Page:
Rising insurance costs alongside rising IPC costs, the additional challenges of supply lines, and the need to review services have cost the care industry dearly. Many have needed to update technology and refurbish buildings, not least to provide additional storage for the extra supplies required to provide greater and more regular hygiene control, but also the provision of larger rooms to enable social distancing or visitor pods and IT equipment.
Government changes post Brexit
Import and customs duties may now be payable on goods imported, and a requirement to check that the business sending the goods to you is able to export them from their country. Additional licenses or certificates may now be required by both parties to import goods to the UK or risk that they will be held-up or detained on arrival, an inconvenience at best that may lead to additional unwanted cost.
Where you are seeking to import human medicines, controlled drugs, or hazardous chemicals you may need to obtain special licenses or certificates prior to import.
The social care sector has relied heavily on staffing from the EU and with the aftermath of the transition period and moving onto the new requirements for EU nationals to live and work in the UK, there has been great concern that for some time to come we could be faced with staffing shortages. There is seen to be a risk that senior care workers and other skilled roles will fall short of any criteria set for access to work in the UK, as virtually none of the jobs meet the required salary threshold. The concern that it will take a listing on the shortage occupations list to allow immigration for these roles, has led to care sector businesses seeking to recruit from within the UK. This is inevitably leading to a focus on targeting recruitment throughout the UK workforce.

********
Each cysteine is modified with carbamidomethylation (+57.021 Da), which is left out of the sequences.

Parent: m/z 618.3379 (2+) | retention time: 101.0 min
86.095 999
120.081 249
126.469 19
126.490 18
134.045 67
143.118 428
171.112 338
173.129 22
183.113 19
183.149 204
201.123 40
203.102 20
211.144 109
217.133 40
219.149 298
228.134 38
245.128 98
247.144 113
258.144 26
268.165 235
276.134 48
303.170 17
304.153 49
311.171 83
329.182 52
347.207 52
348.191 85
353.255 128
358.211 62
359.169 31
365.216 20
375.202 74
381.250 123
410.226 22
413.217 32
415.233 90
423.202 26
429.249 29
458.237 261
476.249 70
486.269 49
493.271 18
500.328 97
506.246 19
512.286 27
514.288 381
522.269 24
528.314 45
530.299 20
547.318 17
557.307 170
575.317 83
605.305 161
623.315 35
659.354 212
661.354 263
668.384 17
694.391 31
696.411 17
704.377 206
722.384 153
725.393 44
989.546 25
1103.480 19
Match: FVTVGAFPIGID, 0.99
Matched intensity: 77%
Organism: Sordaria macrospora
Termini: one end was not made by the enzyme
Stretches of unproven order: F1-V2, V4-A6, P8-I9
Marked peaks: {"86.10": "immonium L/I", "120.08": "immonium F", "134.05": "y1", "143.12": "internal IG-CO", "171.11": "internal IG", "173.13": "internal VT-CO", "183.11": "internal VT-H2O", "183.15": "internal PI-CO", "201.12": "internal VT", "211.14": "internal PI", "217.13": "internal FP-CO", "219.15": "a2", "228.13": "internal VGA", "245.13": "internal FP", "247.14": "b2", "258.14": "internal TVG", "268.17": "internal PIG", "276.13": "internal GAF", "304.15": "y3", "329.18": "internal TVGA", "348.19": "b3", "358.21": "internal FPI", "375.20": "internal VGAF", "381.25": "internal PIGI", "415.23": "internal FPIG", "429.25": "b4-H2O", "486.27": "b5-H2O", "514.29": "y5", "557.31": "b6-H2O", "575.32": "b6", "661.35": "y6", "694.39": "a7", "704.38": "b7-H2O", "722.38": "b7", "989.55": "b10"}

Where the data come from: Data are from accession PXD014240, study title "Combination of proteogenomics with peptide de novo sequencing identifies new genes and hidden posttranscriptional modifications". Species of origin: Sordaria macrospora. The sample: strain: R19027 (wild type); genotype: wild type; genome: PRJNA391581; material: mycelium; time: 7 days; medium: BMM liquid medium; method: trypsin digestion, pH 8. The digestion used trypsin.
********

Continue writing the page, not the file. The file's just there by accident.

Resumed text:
The need to offer training and opportunities to those already permitted to work in the UK, has, perhaps, been boosted by the unfortunate rise in unemployment caused by the pandemic. The government is calling for businesses to focus heavily on recruiting domestic workers and the need to reduce the rising unemployment.
This presents opportunities for those in the care home sector to offer attractive career progression through training and mentoring and to review staffing structures, consider team well-being and job satisfaction. Retaining existing staff is now more important than ever, to avoid potential recruitment issues, consistency of staff ultimately benefits those in receipt of care.
Live-in care is a sector that benefits highly from the consistency of staff, the individuals receiving care have a very personal relationship with their chosen carer, and businesses that retain staff will be able to offer them the security of staff and reinforce the opinion of live-in care being an ideal alternative to care homes. The pandemic also has seen live-in care as a safer way to have loved ones’ needs met, without additional restrictions that have been necessary for those in residential care homes.